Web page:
Up until a couple weeks ago, all Putih, a Bali puppy, had ever known was life as a refugee.
Many evacuees, who began their exodus when Mount Agung’s alert level was upgraded to the highest alert level on Sept. 22, were unable to bring their pets to the crowded, government-supported refugee camps.
Putih was just a week old and her eyes weren’t even open yet when she was taken, along with her mother and one other sibling, to a makeshift dog camp in Menanga at the Artha Agung, a resort that was about to have its grand opening, poised to become a space bustling with travelers eager to experience the close-up views of its volcano namesake.
Now empty, with almost no guests since Agung first began stirring, the resort, a “comfortable” 13 kilometers from the volcano’s crater, agreed to rent space on its grounds to the Bali Animal Welfare Association (BAWA), where the local non-profit could keep evacuated dogs safely outside the 12-kilometer danger zone.
Named for the Indonesian word for “white,” the color of her coat, Putih became the only pup of her litter when her sibling sadly passed at the Menanga center.
You can see Putih’s a feisty survivor. The smallest of the puppies housed at Artha Agung when Coconuts Bali visited earlier this month, it was clear she was the bossiest. Always the first to the food bowl and quick to tell other larger pups off with a yip and a low growl.
Finally, now that her family has returned to their slopeside-village, Putih too has made her way home to them. The family had just the month before left the evacuation camp and moved back to their house in Junggul, a village that lies just seven kilometers from the crater.
Putih’s humans, Nengah Sudiani, her husband, and their two children, aged six and eight, had spent five long months at a camp for refugees in Karangasem’s Rendang District before heading back home in early February, once Mount Agung’s status was downgraded from the highest alert level and their home was no longer in the volcano’s exclusion zone.
Like most Balinese in the villages that dot the area, the family owned some cattle before the volcano started stirring, and lived as farmers, tending to flowers for the Hindu canang sari offerings and beans.
But the family sold their cows in a rush, at less than 50 percent the typical value once they were forced to evacuate. Sudiani choked back tears telling us about the millions of rupiah her family lost from the cattle’s sale, when Coconuts Bali tagged along with BAWA to return Putih a couple of weeks ago.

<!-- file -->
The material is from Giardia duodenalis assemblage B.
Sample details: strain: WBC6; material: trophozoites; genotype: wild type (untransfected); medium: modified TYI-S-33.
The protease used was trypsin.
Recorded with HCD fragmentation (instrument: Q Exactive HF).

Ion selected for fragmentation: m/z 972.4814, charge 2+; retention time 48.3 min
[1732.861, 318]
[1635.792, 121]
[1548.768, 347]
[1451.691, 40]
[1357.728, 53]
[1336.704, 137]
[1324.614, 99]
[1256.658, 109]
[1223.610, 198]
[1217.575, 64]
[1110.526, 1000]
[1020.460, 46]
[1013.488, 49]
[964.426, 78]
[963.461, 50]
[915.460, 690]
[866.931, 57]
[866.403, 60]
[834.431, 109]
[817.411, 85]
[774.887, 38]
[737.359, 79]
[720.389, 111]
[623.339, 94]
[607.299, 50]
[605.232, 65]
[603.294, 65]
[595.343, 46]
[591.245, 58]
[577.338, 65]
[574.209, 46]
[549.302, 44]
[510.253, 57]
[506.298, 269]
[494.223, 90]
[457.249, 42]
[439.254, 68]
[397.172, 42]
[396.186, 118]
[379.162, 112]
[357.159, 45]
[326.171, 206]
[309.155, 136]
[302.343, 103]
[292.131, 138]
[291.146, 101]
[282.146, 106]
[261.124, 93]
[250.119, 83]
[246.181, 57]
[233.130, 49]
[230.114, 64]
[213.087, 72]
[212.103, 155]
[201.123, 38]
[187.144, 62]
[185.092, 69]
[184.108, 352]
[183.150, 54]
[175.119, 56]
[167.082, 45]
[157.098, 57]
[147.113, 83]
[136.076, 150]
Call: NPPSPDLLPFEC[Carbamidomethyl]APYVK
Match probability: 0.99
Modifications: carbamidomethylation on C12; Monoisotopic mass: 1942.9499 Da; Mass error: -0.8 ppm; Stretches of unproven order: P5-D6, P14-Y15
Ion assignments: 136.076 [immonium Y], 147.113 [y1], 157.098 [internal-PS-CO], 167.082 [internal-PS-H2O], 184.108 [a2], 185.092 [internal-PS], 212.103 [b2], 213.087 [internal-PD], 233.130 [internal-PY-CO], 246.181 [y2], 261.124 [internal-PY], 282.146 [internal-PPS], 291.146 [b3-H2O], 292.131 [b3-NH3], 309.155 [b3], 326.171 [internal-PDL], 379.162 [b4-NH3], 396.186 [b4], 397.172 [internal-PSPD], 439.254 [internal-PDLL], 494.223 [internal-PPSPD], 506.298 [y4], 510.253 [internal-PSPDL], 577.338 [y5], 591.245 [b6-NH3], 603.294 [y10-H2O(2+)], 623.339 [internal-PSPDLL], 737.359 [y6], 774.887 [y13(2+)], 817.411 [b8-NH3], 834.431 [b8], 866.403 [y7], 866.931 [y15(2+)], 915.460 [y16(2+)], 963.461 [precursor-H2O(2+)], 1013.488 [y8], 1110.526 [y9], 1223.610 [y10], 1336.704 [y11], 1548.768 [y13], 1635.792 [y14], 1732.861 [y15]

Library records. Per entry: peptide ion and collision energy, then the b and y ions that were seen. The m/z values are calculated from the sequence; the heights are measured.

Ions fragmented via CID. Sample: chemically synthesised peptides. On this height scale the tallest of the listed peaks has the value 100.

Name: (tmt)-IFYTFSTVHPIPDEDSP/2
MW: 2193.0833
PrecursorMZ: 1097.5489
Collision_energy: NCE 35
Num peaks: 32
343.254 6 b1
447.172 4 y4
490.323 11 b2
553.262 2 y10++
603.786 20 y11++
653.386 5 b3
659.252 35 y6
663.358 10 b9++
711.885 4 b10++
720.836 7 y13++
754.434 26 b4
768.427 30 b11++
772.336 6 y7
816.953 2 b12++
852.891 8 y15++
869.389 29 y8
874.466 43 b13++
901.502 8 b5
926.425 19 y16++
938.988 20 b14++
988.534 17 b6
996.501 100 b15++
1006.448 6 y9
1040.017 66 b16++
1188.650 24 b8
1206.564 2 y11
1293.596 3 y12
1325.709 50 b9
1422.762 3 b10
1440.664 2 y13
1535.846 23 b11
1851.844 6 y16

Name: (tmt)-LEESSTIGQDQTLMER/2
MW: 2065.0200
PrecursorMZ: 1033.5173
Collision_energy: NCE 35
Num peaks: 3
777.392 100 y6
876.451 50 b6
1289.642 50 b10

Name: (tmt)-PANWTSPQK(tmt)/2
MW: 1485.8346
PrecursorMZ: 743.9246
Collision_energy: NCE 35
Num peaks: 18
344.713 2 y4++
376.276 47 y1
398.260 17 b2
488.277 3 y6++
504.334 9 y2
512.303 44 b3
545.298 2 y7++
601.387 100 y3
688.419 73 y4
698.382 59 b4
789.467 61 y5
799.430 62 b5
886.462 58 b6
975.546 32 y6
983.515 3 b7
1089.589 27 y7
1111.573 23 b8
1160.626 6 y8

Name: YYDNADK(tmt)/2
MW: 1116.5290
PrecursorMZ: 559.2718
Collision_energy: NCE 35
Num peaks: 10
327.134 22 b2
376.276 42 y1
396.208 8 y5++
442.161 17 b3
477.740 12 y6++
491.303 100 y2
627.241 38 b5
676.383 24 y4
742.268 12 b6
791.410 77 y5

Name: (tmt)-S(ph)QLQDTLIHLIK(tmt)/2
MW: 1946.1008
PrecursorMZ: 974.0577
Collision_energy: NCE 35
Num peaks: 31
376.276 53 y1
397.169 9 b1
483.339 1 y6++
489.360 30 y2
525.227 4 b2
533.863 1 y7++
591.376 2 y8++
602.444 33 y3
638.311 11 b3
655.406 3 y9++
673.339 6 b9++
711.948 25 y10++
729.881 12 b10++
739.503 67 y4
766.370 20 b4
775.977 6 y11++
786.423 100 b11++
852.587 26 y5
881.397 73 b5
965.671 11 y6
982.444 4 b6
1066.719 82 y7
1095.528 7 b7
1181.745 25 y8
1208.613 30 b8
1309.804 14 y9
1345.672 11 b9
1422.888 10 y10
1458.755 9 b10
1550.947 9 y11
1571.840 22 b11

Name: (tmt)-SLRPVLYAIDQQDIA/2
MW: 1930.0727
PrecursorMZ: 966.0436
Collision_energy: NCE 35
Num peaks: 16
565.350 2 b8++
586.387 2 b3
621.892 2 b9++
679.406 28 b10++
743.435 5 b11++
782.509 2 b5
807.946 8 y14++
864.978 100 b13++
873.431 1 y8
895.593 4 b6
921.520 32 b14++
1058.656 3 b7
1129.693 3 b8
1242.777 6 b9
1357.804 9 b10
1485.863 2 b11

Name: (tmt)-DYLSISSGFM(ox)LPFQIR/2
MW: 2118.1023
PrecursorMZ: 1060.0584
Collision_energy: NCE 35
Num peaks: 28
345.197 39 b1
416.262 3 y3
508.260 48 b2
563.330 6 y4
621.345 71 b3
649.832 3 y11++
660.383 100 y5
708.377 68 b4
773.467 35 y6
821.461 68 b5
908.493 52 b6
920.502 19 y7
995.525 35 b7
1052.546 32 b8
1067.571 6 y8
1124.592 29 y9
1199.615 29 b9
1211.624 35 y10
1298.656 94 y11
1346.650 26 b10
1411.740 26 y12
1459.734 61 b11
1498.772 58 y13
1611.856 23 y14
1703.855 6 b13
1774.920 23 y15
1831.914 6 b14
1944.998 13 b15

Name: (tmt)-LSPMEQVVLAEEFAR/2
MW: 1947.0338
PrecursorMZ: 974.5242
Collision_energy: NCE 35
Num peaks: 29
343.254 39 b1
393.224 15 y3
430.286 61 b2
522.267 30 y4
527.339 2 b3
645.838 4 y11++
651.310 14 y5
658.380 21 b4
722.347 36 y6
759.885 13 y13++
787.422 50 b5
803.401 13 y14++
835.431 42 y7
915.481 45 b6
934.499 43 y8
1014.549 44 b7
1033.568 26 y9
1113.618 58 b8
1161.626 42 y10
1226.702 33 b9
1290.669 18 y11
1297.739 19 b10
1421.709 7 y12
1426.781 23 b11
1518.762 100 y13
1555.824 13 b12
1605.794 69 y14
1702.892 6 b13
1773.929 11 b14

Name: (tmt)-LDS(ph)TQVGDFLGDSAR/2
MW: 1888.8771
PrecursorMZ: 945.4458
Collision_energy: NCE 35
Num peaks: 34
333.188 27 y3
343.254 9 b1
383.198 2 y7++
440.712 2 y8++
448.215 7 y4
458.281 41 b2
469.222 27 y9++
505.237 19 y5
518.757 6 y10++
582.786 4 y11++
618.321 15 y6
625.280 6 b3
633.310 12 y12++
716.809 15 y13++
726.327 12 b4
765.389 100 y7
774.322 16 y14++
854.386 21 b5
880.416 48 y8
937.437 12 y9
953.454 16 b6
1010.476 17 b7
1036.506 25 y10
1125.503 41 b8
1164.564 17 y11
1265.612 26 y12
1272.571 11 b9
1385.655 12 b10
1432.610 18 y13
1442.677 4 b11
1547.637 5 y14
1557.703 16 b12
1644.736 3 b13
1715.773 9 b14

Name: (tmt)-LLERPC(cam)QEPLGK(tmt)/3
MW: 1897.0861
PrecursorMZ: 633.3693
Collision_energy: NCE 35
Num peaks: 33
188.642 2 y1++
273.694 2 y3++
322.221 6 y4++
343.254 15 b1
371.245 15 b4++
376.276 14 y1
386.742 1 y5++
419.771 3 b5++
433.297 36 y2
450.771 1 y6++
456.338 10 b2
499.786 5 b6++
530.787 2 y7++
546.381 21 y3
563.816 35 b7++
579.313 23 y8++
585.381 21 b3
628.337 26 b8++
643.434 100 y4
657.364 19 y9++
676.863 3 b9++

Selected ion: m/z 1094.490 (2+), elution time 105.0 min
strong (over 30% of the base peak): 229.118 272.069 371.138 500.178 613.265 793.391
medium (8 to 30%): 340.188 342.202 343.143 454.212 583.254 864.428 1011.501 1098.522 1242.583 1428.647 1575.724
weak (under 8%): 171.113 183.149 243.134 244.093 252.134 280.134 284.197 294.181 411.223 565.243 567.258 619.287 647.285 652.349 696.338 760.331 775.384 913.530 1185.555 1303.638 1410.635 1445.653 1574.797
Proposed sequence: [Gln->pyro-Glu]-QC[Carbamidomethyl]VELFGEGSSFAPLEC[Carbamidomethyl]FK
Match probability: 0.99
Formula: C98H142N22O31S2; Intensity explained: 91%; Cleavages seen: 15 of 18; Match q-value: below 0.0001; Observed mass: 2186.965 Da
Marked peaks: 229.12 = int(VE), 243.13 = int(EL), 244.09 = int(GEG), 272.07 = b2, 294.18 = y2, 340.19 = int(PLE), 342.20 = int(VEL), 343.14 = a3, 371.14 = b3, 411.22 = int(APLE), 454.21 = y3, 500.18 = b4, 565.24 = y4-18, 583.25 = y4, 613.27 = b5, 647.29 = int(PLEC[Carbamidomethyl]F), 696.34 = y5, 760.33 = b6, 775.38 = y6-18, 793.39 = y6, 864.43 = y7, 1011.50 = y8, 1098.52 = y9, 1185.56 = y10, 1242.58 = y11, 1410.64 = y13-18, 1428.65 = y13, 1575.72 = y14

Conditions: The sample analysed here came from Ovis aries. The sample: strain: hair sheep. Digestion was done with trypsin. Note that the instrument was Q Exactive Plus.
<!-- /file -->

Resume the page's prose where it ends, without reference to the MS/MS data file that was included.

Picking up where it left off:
“My husband asked BAWA to take our dogs when we had to evacuate,” Sudiani said.
The reunion with the family was a bit awkward for the puppy, as the family’s kids were eager to play with Putih, but the puppy was standoffish, unfamiliar with the kids, never having met them after evacuation.
However, Putih’s mother, a nervous yet protective black and white dog had been returned from Menanga about a week before her pup, so Putih was at least greeted at home by a familiar face and tail she could hide behind.
It took a parcel of food to finally coax Putih out of the kennel in which she had been transported home.
With Janice Girardi, a longtime champion of the island’s dogs, at the helm, BAWA has sheltered more than 300 canines evacuated from the volcano like Putih over the past six months. The “volcano dogs” were kept in four different locations in Karangasem, including Artha Agung.
BAWA currently has two of these “volcano dog” shelters (one has already closed) in the Besakih area — near Bali’s holiest and largest of temples — and one in Padang Bai.
Most of the dogs have since been brought home; however, there are about 30 left who already have owners, but are still being cared for by BAWA, Girardi estimates.
In addition to caring for the pets left behind, BAWA has been sending daily patrol teams to feed the dogs on the slopes of the volcano who are either strays or simply never brought down the mountain for evacuation by their owners.
With the network of roads connecting villages around the volcano left more or less obliterated by landslides and lahars — debris-filled cold lava flows — conducting feedings for the volcano dogs has been a challenging and risky operation, but not an impossible one.
“We usually take four-wheel drives, as many areas are too difficult or impossible with roads washed out,” Girardi told Coconuts Bali.
Some days it’s teams of three, sometimes teams of five, she says.
“If people are home but they have lost everything, we go twice a week and drop off enough food to the person responsible in the village to help feed the dogs, but in other villages, we go daily where people are still evacuated or mostly evacuated.”
With Mount Agung still active and some villages within the four-kilometer exclusion zone still evacuated, there’s currently no end in sight for BAWA’s volcano dog feedings.
Photos: Jan Glenn/Coconuts Bali